L to R: Sara Underwood, IET president Barry Brooks, Abbie Hutty, IET chief executive Nigel Fine, and Yasmin Ali.
Another great month for the IET in the media.
December was a great month for IET media coverage, with over 300 mentions of the Institution across national, broadcast and trade media.
In early December, chief executive of retail giant Amazon, Jeff Bozos, announced the company could start using unmanned aerial vehicles to deliver parcels to customers within 30 minutes.
Lambert said: “We are very likely to see a lot of progress in this area over the next decade. However, there are many challenges to overcome.
“Top of the list is the need to mature the technologies and demonstrate to the regulators that Unmanned Aircraft can operate safely in our airspace. The ASTRAEA programme in the UK is addressing this.
“Initially we would anticipate that high value packages, such as transplant organs, be candidates for such a service. The most important criteria for their introduction is that they must be at least as safe as the equivalent manned aircraft.”
Also in early December, a structural engineer from Hertfordshire, Abbie Hutty, was named the IET’s Young Woman Engineer of the Year (YWE) 2013. Abbie was interviewed by the Daily Mail, and her win was also mentioned in the Sun.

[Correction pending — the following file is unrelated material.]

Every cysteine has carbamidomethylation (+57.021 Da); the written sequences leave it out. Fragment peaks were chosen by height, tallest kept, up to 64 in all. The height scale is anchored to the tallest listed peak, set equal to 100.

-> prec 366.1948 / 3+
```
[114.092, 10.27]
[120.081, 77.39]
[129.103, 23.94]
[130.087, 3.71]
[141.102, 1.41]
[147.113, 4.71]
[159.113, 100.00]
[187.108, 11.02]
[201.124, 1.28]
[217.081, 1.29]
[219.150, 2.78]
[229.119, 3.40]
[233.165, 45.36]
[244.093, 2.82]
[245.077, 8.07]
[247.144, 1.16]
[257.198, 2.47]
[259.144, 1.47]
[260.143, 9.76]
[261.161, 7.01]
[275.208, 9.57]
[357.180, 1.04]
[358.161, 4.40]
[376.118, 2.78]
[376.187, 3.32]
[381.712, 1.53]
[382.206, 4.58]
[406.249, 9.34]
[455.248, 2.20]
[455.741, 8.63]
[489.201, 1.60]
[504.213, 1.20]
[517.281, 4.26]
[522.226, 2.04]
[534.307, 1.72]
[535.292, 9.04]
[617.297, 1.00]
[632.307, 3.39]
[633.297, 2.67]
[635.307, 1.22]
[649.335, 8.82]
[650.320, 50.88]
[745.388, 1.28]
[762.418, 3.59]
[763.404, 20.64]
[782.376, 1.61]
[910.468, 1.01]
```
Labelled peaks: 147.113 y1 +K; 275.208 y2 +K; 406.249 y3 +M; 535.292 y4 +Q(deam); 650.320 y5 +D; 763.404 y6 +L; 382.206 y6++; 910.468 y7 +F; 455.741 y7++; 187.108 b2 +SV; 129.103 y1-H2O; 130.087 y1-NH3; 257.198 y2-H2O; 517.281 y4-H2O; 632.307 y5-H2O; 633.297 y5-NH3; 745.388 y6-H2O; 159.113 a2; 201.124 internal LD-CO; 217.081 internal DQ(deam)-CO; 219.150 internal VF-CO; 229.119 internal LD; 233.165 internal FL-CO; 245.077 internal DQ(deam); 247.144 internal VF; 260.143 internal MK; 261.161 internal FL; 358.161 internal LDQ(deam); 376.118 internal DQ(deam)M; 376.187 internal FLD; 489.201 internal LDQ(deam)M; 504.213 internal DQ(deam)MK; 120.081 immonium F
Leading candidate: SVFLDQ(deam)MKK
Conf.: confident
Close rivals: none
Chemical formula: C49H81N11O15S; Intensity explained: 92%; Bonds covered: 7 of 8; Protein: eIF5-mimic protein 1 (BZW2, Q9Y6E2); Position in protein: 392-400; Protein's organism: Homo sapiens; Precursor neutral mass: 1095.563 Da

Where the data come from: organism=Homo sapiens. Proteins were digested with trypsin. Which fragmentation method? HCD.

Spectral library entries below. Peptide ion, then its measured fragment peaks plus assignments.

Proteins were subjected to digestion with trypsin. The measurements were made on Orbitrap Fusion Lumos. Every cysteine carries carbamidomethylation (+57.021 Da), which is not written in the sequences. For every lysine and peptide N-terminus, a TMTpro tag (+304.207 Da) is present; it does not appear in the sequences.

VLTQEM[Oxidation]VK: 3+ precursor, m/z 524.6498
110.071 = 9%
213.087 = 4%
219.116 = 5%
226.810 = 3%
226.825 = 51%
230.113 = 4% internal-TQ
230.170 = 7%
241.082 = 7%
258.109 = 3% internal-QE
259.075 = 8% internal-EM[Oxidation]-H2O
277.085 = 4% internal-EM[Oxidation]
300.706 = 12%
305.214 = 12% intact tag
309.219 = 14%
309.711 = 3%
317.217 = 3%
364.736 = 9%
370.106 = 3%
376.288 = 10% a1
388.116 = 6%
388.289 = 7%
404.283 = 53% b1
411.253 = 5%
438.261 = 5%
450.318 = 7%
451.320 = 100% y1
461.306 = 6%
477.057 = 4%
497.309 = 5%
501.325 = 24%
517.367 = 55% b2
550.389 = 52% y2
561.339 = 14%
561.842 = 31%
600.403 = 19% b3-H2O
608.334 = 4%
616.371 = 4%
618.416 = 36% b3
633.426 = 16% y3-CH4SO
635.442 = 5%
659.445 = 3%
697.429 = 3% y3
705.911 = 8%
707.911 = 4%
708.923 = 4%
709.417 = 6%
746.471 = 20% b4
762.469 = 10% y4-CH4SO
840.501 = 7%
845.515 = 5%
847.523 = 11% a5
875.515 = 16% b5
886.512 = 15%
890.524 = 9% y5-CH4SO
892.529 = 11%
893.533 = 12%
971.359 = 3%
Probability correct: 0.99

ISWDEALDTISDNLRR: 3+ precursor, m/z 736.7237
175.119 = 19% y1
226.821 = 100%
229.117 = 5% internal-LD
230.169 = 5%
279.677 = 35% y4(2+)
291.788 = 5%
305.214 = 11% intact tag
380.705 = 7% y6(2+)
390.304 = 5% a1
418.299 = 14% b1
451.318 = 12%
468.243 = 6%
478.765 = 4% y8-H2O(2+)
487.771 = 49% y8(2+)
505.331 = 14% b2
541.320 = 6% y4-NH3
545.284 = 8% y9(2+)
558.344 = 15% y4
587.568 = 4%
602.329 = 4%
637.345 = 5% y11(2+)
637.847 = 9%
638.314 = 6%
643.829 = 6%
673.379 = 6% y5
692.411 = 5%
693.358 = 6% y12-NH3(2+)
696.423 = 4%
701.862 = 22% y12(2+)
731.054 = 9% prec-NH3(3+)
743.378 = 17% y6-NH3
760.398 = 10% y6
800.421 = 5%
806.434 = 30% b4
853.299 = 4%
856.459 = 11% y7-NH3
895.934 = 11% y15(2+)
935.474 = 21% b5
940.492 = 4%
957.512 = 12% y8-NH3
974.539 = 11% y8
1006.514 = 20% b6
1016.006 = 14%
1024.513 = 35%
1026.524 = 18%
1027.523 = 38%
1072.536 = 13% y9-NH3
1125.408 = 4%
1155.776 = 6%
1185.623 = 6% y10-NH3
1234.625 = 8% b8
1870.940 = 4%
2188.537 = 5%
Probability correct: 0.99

Abbie told the Daily Mail: “Engineering is about thinking creatively to solve problems. You’re also constantly breaking new boundaries. The rover’s wheels will leave tracks where no human has ever been, and send back pictures that no one has ever seen.
“There are so many jobs that you can do with an engineering degree: I have friends in Formula 1, renewable energy, aircraft, robotics, oil and gas. Engineers are designers who invent and create things. If more people realised that, more would consider an engineering career.”
On the 27 December, The Times published a letter from IET President Barry Brooks, responding to former Chancellor Kohl’s comments that while Britain was once the most advanced engineering nation in the world, it has now “more or less given up on engineering and replaced it with finance”’.
The letter said: “It’s certainly true to say that engineering has been neglected by recent governments, which is why organisations like the IET have been working so hard to put it back on the agenda and make sure that the UK doesn’t give up on engineering.
“Clearly, there is still a lot of lost time to make up for, but the UK hasn’t given up on engineering in favour of finance. In fact, given the pitiful performance of the finance sector in recent years, there is a growing body of evidence to suggest that the UK is slowly starting to recognise that engineering will play a vital and central role in our future economic growth.”
You can see the full letter on our Facebook page.
Over the holiday period, the IET ran two popular social media campaigns from the main IET Twitter account.
On Christmas Day, we asked our followers to share with us their STEM-related Christmas presents, using the hashtag #STEMpressie. We received some great responses, including plenty of pictures, all of which you can see on this IET Storify page.
In between Christmas and New Year, we summarised the IET’s 2013 highlights using the hashtag #IET2013highlights. You can see all the tweets on the Storify page.